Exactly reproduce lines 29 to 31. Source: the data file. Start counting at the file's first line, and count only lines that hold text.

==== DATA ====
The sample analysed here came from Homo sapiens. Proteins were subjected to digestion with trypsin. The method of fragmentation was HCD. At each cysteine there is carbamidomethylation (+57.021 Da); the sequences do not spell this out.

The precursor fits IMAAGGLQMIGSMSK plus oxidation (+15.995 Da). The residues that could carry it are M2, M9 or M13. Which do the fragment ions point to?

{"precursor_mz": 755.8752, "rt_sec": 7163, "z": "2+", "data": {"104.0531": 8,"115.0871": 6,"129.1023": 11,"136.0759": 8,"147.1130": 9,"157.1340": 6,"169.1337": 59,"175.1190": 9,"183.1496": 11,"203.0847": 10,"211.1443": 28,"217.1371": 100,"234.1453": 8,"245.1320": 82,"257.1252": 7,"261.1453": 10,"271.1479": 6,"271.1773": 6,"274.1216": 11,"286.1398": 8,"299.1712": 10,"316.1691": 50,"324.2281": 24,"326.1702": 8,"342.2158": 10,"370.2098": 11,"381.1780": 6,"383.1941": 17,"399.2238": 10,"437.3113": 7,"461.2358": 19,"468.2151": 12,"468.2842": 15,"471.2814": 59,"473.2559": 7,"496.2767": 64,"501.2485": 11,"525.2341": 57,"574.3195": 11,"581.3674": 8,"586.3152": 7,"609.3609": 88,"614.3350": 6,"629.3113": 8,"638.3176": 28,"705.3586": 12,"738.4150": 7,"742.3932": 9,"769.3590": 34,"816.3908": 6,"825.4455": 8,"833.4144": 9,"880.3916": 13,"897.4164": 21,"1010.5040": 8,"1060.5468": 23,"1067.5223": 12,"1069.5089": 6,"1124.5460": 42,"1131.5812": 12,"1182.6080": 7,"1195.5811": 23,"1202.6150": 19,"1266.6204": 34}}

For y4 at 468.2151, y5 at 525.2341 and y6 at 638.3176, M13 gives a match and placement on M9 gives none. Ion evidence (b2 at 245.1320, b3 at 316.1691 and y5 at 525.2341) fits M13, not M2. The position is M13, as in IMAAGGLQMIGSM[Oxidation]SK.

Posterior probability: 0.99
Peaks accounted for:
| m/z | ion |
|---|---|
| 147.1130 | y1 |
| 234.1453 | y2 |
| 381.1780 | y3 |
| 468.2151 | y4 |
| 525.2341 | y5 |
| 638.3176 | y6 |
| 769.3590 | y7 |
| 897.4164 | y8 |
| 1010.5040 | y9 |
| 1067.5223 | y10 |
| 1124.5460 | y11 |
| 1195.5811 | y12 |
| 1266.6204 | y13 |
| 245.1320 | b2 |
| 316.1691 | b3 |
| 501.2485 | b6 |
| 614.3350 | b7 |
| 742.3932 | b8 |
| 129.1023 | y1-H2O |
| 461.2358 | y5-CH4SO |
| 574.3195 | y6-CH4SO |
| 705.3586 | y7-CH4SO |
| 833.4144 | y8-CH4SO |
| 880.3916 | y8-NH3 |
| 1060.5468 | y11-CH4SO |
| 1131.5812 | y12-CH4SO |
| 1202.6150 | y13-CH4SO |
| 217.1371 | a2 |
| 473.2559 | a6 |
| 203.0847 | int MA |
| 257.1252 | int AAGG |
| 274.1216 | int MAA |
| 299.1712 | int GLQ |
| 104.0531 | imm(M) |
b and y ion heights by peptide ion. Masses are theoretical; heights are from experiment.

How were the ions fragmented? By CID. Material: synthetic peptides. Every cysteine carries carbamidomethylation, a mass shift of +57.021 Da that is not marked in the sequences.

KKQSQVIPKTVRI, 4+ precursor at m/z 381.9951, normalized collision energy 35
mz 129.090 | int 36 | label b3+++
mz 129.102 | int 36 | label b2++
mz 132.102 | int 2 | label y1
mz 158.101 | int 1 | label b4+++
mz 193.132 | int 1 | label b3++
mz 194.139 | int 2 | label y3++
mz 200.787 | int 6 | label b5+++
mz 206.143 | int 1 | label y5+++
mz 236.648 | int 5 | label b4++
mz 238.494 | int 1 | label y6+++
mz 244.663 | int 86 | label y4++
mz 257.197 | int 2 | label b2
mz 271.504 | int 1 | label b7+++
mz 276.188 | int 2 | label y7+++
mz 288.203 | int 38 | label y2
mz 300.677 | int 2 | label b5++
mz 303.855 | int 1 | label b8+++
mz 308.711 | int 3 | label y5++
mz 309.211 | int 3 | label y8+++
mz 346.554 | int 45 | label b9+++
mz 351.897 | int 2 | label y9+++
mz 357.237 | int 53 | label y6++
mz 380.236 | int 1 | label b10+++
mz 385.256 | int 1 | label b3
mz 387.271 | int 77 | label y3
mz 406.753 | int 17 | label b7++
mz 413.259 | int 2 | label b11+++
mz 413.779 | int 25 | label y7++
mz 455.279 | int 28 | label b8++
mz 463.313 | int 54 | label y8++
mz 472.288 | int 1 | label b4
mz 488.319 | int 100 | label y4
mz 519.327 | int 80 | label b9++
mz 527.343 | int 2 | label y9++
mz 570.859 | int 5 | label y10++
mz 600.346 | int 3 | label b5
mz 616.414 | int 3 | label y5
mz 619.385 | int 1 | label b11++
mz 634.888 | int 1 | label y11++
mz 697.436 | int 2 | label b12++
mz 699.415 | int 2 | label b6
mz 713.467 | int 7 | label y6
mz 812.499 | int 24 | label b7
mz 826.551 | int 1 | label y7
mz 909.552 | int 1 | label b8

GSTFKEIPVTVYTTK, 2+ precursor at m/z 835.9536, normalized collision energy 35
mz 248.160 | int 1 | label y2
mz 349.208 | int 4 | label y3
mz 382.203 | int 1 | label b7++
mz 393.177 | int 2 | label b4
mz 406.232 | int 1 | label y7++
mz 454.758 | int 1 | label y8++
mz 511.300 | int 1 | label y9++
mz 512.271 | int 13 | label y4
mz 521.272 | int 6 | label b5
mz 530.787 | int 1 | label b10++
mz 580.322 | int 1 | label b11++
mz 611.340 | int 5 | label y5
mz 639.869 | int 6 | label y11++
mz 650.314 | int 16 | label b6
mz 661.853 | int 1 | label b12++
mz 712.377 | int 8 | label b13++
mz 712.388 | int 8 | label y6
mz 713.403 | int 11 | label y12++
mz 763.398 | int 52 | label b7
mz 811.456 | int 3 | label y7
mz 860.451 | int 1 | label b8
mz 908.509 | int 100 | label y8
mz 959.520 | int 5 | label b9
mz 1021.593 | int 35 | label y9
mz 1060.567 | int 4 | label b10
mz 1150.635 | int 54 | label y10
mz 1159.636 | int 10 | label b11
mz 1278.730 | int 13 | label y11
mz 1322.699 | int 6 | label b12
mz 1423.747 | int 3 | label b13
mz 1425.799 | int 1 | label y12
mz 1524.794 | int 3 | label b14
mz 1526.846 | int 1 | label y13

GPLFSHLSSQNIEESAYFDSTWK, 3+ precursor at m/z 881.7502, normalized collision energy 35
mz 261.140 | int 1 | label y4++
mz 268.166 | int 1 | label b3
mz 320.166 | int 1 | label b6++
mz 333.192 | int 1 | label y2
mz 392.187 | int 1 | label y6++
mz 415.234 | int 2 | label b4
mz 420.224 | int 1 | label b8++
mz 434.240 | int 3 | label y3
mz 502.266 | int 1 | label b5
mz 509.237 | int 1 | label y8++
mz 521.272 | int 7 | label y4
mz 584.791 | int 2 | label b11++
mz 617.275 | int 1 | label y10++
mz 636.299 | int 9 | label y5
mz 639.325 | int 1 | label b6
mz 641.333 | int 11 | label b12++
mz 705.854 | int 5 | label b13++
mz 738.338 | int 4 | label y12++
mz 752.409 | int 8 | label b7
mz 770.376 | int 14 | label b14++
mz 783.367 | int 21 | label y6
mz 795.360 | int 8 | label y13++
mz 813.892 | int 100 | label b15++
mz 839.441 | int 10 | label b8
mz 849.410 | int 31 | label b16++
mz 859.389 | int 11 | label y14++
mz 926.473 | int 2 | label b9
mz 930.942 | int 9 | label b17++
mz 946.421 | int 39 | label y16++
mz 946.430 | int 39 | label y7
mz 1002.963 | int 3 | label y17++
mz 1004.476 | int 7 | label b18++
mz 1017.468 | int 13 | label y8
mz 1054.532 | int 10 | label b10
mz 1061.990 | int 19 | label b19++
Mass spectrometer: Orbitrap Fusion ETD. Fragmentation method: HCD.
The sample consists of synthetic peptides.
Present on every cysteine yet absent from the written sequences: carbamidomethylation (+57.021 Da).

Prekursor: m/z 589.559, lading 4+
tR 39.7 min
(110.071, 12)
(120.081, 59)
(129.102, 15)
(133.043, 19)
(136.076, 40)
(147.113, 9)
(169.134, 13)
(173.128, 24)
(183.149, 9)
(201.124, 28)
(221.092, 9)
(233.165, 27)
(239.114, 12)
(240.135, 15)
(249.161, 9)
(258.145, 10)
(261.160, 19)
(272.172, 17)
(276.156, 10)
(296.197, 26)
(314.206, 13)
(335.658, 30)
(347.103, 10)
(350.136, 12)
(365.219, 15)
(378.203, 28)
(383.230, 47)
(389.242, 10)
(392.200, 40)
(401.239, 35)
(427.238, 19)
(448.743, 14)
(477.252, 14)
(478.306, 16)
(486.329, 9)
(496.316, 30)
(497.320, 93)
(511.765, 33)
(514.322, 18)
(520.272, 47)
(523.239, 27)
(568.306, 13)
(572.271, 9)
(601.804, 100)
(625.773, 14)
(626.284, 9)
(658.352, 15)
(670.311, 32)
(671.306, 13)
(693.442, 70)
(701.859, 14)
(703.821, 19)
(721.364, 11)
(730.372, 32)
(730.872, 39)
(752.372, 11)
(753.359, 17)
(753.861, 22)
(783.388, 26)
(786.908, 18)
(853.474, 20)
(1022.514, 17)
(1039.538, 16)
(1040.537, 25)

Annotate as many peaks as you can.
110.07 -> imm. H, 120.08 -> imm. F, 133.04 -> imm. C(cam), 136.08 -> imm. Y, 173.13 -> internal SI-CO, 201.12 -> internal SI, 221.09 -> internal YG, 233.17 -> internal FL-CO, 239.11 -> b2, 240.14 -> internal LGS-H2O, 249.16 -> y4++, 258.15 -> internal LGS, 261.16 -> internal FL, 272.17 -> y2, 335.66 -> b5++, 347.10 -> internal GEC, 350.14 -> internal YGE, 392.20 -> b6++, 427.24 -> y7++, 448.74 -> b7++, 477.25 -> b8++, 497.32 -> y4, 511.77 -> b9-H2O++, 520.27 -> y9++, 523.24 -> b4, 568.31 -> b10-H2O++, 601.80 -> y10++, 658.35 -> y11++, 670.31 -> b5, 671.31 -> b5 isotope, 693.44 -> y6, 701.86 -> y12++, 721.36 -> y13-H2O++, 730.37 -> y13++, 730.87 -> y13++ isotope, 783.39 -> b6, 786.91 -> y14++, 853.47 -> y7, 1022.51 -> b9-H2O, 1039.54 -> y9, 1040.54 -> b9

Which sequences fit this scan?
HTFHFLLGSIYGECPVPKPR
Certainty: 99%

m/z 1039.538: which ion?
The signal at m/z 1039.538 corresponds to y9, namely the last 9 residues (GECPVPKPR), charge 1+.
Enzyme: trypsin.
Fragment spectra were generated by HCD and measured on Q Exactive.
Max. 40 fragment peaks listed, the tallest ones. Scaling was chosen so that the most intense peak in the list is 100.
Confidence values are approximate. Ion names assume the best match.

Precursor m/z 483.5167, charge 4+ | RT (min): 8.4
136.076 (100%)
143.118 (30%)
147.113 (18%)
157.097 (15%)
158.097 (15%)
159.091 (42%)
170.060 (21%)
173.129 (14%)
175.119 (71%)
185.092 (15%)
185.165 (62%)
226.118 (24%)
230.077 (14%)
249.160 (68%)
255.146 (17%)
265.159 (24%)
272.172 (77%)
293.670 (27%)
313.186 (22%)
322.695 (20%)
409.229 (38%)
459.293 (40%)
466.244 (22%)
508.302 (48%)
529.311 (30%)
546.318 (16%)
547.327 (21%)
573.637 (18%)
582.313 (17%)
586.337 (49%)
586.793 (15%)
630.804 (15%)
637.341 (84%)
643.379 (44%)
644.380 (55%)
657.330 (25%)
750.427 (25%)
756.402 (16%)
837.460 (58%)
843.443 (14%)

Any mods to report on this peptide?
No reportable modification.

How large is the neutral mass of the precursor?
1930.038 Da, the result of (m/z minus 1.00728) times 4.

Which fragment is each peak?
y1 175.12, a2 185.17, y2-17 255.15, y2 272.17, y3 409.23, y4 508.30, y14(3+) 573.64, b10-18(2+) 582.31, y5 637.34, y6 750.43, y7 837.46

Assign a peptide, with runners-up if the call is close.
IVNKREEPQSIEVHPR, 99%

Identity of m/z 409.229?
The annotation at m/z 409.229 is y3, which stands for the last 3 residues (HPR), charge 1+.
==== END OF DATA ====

| 574.3195 | y6-CH4SO |
| 705.3586 | y7-CH4SO |
| 833.4144 | y8-CH4SO |